Our IFU observations allow us to check for large scale extended emission over the entire ~45′′ × 45′′ field of view. Some extended emission in the [CII] line may be present in the off-source spaxels of object 34, but not at the source location itself. Off-source emission is also detected at the ~3σ level in two and three spaxels at large separations (18′′−25′′) toward J1604-2130 and J1614-1906, respectively. Maps of the [CII] 157.7 μm emission toward these sources is shown in Appendix B.

For our JCMT observations, only J1604-2130 is detected. Assuming a FWHM of 1 km s-1 for nondetected sources, we find typical line flux uncertainties of 1.3 × 10-20 W/m2. Integrated line strength and 3σ upper limits are included in Table 3.

4.2. Photometry

In the PACS blue passband at 70 μm, we detect 4/8 B&A stars, 2/6 G&K stars, and 8/21 M stars. In our later analysis, we include 70 μm photometry of 3, 5, and 2 stars in each of these categories that were previously detected in Spitzer MIPS band 2 observations, and were therefore not observed in the PACS blue passband. At 100 μm, we detect 2/5 B&A stars, 7/11 G&K stars, and 6/17 M stars, and at 160 μm, we detect 2/11 B&A stars, 6/11 G&K stars, and 6/23 M stars. As none of our observations are sensitive enough to detect the stellar photosphere, all detections represent circumstellar disks, either primordial or debris.

Table 4

Continuum measurements.

thumbnail Fig. 1

Continuum subtracted spectra of detected emission lines are shown in black. Gaussian fits are overlaid in red.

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Table 5

Stellar and disk properties.

thumbnail Fig. 2

Spectral energy distributions for Upper Sco sources. Dereddened photometry is shown as red circles, while original data is shown as open red squares. PACS photometry is marked with open black circles, and 3σ upper limits are shown as flat lines with downward facing arrows. Stellar photospheres are shown as gray lines. We have omitted upper limits when they have been superseded by a new observation at the same wavelength. HIP 77911 is not detected in PACS photometry. 70 and 100 μm emission is detected at the location of a nearby companion (8′′), suggesting past photometry may originate at that source.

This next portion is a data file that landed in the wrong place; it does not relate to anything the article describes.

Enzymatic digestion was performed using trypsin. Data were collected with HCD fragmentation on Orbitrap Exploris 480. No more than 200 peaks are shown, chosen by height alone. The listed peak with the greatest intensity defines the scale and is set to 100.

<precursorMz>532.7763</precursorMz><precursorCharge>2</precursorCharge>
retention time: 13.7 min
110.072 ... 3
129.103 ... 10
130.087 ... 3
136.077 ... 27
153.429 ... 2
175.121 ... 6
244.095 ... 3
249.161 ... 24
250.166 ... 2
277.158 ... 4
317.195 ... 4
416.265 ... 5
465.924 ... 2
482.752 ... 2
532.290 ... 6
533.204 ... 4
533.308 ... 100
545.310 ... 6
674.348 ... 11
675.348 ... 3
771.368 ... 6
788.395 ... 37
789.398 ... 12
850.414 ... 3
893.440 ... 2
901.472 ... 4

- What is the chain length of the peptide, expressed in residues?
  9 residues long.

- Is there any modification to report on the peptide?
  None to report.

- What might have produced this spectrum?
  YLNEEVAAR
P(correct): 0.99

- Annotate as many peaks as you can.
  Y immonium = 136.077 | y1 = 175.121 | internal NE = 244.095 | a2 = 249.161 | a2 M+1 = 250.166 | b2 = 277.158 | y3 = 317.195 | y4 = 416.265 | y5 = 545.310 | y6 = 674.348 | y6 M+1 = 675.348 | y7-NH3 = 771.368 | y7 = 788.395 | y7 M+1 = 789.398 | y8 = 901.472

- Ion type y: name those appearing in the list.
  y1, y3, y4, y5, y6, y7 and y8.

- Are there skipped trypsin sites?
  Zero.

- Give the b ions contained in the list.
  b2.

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thumbnail Fig. 3

As in Fig. 2, with the addition of black lines to indicate SEDs of best fit models from the genetic algorithm parameter search with MCFOST.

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We list our photometry in Table 4, including 1σ errors or 3σ upper limits. Our reported errors and upper limits do not include the calibration uncertainties. In general, the center of emission of PACS emission lies within the 2′′ positional uncertainty of the observations. However, the 70 and 100 μm emission for HIP 77911 is centered at a position ~8′′ to the northwest of the stellar position. This star is known to have a distant companion with a separation of 8′′ (Kouwenhoven et al. 2007), suggesting the previously identified excess seen here is not a debris disk around HIP 77911, but a disk around the companion star.

Several stars (objects 13, 29, 34, 36, and 40) show factor of ~2 discrepancies in continuum values between neighboring spectral regions. While these differences are consistent at the 2σ level when considering the calibration uncertainty of 30%, they motivate us to make no further use here of the continuum values derived from the spectroscopic observations.

4.3. Spectral energy distributions

We constructed spectral energy distributions (SEDs) using optical, 2MASS, and Spitzer photometry from the literature and adopt uncertainties as described in Mathews et al. (2012b). We incorporated 3.4, 4.6, 11.6, and 22 μm photometry from the WISE Preliminary Data Release (Cutri et al. 2011), using the zero magnitude fluxes of Wright et al. (2010) to convert from magnitudes to Jansky. We include the Spitzer IRS spectroscopy of Dahm & Carpenter (2009), covering a wavelength range from 5 to 35 μm, and bin the spectra as in Furlan et al. (2006). We also include reported millimeter fluxes at 1.2 and 1.3 mm from (Mathews et al. 2012b, and references therein), and the 880 μm flux for J1604-2130 reported in Mathews et al. (2012a).